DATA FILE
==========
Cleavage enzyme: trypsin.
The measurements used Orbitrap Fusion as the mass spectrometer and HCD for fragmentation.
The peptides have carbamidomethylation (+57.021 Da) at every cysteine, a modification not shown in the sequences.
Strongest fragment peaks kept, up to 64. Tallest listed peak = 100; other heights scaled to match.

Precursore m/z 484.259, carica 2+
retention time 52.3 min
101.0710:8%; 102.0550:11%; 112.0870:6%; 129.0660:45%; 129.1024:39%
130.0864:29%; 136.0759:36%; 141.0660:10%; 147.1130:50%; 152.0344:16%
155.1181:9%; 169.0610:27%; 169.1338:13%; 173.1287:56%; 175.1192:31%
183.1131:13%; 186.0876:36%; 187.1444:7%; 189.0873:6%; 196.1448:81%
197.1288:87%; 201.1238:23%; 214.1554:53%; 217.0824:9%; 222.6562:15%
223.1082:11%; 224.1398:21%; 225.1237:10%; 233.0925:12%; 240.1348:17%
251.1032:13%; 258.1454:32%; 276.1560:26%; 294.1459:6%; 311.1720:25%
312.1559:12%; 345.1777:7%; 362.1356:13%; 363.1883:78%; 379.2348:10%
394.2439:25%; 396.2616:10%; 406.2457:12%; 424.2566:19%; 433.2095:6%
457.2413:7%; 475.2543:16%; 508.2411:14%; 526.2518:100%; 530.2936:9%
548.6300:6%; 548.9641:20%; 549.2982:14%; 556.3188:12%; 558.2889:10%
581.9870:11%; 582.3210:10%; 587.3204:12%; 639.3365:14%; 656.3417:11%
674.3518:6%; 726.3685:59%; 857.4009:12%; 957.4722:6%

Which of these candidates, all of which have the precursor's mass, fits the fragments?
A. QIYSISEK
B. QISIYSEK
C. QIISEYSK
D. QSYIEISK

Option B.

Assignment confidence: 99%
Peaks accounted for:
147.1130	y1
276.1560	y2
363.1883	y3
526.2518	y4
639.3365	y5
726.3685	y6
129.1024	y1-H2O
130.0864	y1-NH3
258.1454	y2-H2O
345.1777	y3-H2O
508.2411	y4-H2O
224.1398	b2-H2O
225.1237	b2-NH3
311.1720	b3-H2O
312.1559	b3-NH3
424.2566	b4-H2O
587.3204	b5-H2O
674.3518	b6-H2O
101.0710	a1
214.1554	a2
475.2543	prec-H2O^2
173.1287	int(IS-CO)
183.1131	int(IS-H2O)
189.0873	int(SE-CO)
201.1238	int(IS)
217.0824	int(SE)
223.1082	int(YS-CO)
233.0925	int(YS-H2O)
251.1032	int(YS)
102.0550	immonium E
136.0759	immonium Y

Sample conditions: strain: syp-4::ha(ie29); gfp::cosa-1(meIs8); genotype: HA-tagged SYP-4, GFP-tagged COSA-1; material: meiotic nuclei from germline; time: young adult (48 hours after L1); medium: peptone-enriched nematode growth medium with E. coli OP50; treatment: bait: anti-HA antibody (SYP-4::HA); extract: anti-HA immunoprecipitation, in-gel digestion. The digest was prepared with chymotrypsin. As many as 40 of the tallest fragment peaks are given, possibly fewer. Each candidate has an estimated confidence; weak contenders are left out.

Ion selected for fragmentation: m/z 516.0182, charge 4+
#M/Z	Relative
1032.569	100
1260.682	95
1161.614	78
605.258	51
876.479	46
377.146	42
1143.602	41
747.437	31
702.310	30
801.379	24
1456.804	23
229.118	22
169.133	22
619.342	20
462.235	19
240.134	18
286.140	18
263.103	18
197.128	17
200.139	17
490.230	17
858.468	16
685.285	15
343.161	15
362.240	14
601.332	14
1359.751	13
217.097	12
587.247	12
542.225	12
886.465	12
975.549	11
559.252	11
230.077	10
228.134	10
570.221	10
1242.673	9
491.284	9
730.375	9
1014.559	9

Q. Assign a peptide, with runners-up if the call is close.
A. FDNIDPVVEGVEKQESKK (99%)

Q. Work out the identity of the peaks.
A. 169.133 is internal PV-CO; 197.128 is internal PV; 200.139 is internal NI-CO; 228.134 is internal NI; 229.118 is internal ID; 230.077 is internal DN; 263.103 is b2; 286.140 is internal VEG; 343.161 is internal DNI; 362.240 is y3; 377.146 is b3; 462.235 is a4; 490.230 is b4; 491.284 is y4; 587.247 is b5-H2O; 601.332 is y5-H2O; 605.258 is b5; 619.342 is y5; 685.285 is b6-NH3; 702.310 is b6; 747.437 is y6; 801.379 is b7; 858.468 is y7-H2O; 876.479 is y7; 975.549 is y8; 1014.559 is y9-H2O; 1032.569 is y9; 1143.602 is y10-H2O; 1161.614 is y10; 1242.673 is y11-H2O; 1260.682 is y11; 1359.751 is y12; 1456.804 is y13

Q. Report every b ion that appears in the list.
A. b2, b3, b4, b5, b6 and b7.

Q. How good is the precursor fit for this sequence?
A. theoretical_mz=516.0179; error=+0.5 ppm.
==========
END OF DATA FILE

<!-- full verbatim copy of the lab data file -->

Cleavage enzyme: trypsin.
The measurements used Orbitrap Fusion as the mass spectrometer and HCD for fragmentation.
The peptides have carbamidomethylation (+57.021 Da) at every cysteine, a modification not shown in the sequences.
Strongest fragment peaks kept, up to 64. Tallest listed peak = 100; other heights scaled to match.

Precursore m/z 484.259, carica 2+
retention time 52.3 min
101.0710:8%; 102.0550:11%; 112.0870:6%; 129.0660:45%; 129.1024:39%
130.0864:29%; 136.0759:36%; 141.0660:10%; 147.1130:50%; 152.0344:16%
155.1181:9%; 169.0610:27%; 169.1338:13%; 173.1287:56%; 175.1192:31%
183.1131:13%; 186.0876:36%; 187.1444:7%; 189.0873:6%; 196.1448:81%
197.1288:87%; 201.1238:23%; 214.1554:53%; 217.0824:9%; 222.6562:15%
223.1082:11%; 224.1398:21%; 225.1237:10%; 233.0925:12%; 240.1348:17%
251.1032:13%; 258.1454:32%; 276.1560:26%; 294.1459:6%; 311.1720:25%
312.1559:12%; 345.1777:7%; 362.1356:13%; 363.1883:78%; 379.2348:10%
394.2439:25%; 396.2616:10%; 406.2457:12%; 424.2566:19%; 433.2095:6%
457.2413:7%; 475.2543:16%; 508.2411:14%; 526.2518:100%; 530.2936:9%
548.6300:6%; 548.9641:20%; 549.2982:14%; 556.3188:12%; 558.2889:10%
581.9870:11%; 582.3210:10%; 587.3204:12%; 639.3365:14%; 656.3417:11%
674.3518:6%; 726.3685:59%; 857.4009:12%; 957.4722:6%

Which of these candidates, all of which have the precursor's mass, fits the fragments?
A. QIYSISEK
B. QISIYSEK
C. QIISEYSK
D. QSYIEISK

Option B.

Assignment confidence: 99%
Peaks accounted for:
147.1130	y1
276.1560	y2
363.1883	y3
526.2518	y4
639.3365	y5
726.3685	y6
129.1024	y1-H2O
130.0864	y1-NH3
258.1454	y2-H2O
345.1777	y3-H2O
508.2411	y4-H2O
224.1398	b2-H2O
225.1237	b2-NH3
311.1720	b3-H2O
312.1559	b3-NH3
424.2566	b4-H2O
587.3204	b5-H2O
674.3518	b6-H2O
101.0710	a1
214.1554	a2
475.2543	prec-H2O^2
173.1287	int(IS-CO)
183.1131	int(IS-H2O)
189.0873	int(SE-CO)
201.1238	int(IS)
217.0824	int(SE)
223.1082	int(YS-CO)
233.0925	int(YS-H2O)
251.1032	int(YS)
102.0550	immonium E
136.0759	immonium Y

Sample conditions: strain: syp-4::ha(ie29); gfp::cosa-1(meIs8); genotype: HA-tagged SYP-4, GFP-tagged COSA-1; material: meiotic nuclei from germline; time: young adult (48 hours after L1); medium: peptone-enriched nematode growth medium with E. coli OP50; treatment: bait: anti-HA antibody (SYP-4::HA); extract: anti-HA immunoprecipitation, in-gel digestion. The digest was prepared with chymotrypsin. As many as 40 of the tallest fragment peaks are given, possibly fewer. Each candidate has an estimated confidence; weak contenders are left out.

Ion selected for fragmentation: m/z 516.0182, charge 4+
#M/Z	Relative
1032.569	100
1260.682	95
1161.614	78
605.258	51
876.479	46
377.146	42
1143.602	41
747.437	31
702.310	30
801.379	24
1456.804	23
229.118	22
169.133	22
619.342	20
462.235	19
240.134	18
286.140	18
263.103	18
197.128	17
200.139	17
490.230	17
858.468	16
685.285	15
343.161	15
362.240	14
601.332	14
1359.751	13
217.097	12
587.247	12
542.225	12
886.465	12
975.549	11
559.252	11
230.077	10
228.134	10
570.221	10
1242.673	9
491.284	9
730.375	9
1014.559	9

Q. Assign a peptide, with runners-up if the call is close.
A. FDNIDPVVEGVEKQESKK (99%)

Q. Work out the identity of the peaks.
A. 169.133 is internal PV-CO; 197.128 is internal PV; 200.139 is internal NI-CO; 228.134 is internal NI; 229.118 is internal ID; 230.077 is internal DN; 263.103 is b2; 286.140 is internal VEG; 343.161 is internal DNI; 362.240 is y3; 377.146 is b3; 462.235 is a4; 490.230 is b4; 491.284 is y4; 587.247 is b5-H2O; 601.332 is y5-H2O; 605.258 is b5; 619.342 is y5; 685.285 is b6-NH3; 702.310 is b6; 747.437 is y6; 801.379 is b7; 858.468 is y7-H2O; 876.479 is y7; 975.549 is y8; 1014.559 is y9-H2O; 1032.569 is y9; 1143.602 is y10-H2O; 1161.614 is y10; 1242.673 is y11-H2O; 1260.682 is y11; 1359.751 is y12; 1456.804 is y13

Q. Report every b ion that appears in the list.
A. b2, b3, b4, b5, b6 and b7.

Q. How good is the precursor fit for this sequence?
A. theoretical_mz=516.0179; error=+0.5 ppm.